Yemen Capital Hit Again ahead of Five-Day Ceasefire

A Saudi-set humanitarian truce is poised to take effect in Yemen late Tuesday, after 24 hours of intensive bombing by a military coalition led by the kingdom targeting Iran-backed rebels.

The five-day ceasefire -- scheduled to start at 11:00 pm (2000 GMT) -- aims to allow deliveries of desperately needed relief supplies, although aid groups have already warned they need more time.

Explosions at an arms depot in the capital hit by Saudi-led coalition strikes since Monday killed at least 69 people and wounded 250, mostly civilians, an official said.

The blasts at Mount Noqum, on the eastern outskirts of the rebel-held capital, lasted until midday Tuesday, when a fresh wave of strikes hit the depot, an AFP correspondent said.

UNESCO director general Irina Bokova condemned "severe damage" caused to heritage sites in Yemen, such as Sanaa's old city, during intense bombing.

She called on "all parties to keep cultural heritage out of the conflict."

Quiet returned to Sanaa as the newly appointed U.N. envoy to Yemen, Ismail Ould Cheikh Ahmed, arrived for talks with the Shiite Huthi rebels, ahead of other meetings this week, possibly in Iran.

"We are not ready to announce a date for talks but that remains the goal," UN spokesman Stephane Dujarric said, adding that "the fact that he got into Sanaa and is meeting with the Huthis today is a sign in the right direction."

- U.N. concern at toll -

Tensions between Sunni-dominated Saudi Arabia and Shiite Iran have soared since the launch of the aerial campaign on March 26.

Riyadh has repeatedly accused Iran of arming and funding anti-government Huthi rebels, a charge Tehran denies.

The Huthis have promised to respond "positively" to the planned truce, and allied troops loyal to ousted president Ali Abdullah Saleh have accepted the proposed ceasefire.

The truce would be the first since the Riyadh-led alliance launched the air war aimed at restoring the crumbling authority of exiled President Abedrabbo Mansour Hadi.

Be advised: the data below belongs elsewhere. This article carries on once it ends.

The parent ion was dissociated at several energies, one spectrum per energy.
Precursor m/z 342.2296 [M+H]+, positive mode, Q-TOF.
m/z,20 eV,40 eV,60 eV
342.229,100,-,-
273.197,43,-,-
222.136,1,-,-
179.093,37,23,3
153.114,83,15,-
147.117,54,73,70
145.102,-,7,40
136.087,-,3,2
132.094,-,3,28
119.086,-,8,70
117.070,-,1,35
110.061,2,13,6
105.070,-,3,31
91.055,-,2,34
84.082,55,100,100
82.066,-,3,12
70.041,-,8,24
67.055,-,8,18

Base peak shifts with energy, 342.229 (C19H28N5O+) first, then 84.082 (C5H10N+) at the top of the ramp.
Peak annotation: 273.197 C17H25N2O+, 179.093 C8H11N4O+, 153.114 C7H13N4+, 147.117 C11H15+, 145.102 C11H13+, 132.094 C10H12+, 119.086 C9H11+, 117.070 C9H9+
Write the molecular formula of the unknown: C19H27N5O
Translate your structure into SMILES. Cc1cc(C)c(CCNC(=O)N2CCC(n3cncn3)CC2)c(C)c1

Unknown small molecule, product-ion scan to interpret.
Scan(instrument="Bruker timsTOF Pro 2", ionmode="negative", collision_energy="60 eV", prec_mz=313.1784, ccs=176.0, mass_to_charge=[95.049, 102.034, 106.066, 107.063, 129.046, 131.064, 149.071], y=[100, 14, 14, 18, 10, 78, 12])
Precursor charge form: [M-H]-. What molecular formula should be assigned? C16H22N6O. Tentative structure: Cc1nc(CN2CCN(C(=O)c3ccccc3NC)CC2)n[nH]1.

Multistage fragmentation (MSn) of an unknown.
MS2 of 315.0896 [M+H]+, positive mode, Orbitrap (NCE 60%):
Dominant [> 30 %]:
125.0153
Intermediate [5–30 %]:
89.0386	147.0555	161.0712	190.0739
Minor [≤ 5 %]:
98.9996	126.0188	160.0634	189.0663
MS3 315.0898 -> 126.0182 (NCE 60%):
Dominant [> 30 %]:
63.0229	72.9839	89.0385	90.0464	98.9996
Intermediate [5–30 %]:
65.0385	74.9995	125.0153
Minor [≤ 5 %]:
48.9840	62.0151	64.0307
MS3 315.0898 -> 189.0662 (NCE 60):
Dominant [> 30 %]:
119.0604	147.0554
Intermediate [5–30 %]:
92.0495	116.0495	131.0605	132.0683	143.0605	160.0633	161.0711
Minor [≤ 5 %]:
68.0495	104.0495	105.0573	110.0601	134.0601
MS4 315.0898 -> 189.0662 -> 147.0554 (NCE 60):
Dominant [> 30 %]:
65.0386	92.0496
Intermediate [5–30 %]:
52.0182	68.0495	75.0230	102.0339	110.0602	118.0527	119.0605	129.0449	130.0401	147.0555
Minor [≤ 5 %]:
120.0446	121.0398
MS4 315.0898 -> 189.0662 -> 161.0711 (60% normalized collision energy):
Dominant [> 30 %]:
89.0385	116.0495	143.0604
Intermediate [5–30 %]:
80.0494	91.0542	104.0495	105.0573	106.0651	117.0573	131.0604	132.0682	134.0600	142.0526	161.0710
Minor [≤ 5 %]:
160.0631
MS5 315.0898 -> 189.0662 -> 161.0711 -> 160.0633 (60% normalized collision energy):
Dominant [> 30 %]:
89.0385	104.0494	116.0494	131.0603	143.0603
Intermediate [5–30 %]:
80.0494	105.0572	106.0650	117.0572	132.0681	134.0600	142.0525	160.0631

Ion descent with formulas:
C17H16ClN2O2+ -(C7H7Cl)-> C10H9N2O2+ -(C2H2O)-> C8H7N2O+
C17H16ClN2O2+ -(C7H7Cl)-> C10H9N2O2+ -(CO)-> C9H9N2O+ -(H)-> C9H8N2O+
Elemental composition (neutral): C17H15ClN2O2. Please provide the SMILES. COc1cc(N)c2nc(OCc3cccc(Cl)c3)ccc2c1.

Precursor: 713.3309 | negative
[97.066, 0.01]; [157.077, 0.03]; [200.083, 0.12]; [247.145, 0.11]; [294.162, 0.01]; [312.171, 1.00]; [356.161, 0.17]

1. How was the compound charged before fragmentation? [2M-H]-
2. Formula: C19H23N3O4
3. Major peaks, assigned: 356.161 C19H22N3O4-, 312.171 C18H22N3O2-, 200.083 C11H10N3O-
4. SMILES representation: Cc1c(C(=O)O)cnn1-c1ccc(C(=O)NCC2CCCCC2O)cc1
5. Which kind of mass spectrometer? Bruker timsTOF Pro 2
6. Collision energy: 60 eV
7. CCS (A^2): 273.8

The planned ceasefire has strong backing from Washington, which has said it could be extended.

But doubts have been cast on the initiative.

"There might be a ceasefire but it won't end the conflict," said a Western diplomatic source. "I'd be surprised if it was honored across Yemen. There will still be skirmishes going on."

The U.N. has expressed deep concern about the civilian death toll from the Saudi-led bombing as well as the humanitarian impact of an air and sea blockade imposed by the coalition.

It says more than 1,500 people have died in the conflict since late March.

The Huthis, who hail from Yemen's mountainous north near the border with Saudi Arabia, overran Sanaa in September and extended their control to other regions.

Hadi fled to Riyadh as the rebels closed in on his refuge in the main southern city of Aden, where clashes between his opponents and supporters have shown no sign of relenting.

- 'Catastrophic' humanitarian situation -

Clashes raged in the southern provinces of Abyan, Shabwa and Daleh, as well as Jawf farther north, residents said.

Bloody clashes were also reported in the central province of Baida, as well as coalition air strikes on a Huthi-held camp in Marib province, east of Sanaa.

Air raids rocked the Huthi stronghold province of Saada late Tuesday ahead of the truce, according to witnesses.

The Red Cross said a longer ceasefire was needed.

"We hope the truce would last longer, and become permanent. And we hope all sides respect it," spokesman Adnan Hizam said, lamenting a "catastrophic" humanitarian situation.

Human Rights Watch warned the Huthis had intensified recruitment of children in violation of international law.

Commanders of the rebels and other groups "should stop using children or risk prosecution for war crimes," HRW said.

It said Islamist and tribal militias as well as al-Qaida were also recruiting children.

Al-Qaida has exploited the growing turmoil to consolidate its grip on Yemen's southeastern province of Hadramawt.

A provincial commander, Maamoun Hatem who headed al-Qaida in the central province of Ibb, was among four militants killed Monday in an apparent U.S. drone attack in Hadramawt, an official said.

Another drone strike in Shabwa killed three insurgents.

Meanwhile, the coalition denied rebel claims they had shot down a Moroccan F-16 warplane, which crashed in Yemen at the weekend.

"We are definitely sure it wasn't shot down," said Brigadier General Ahmed al-Assiri.

Source: Agence France Presse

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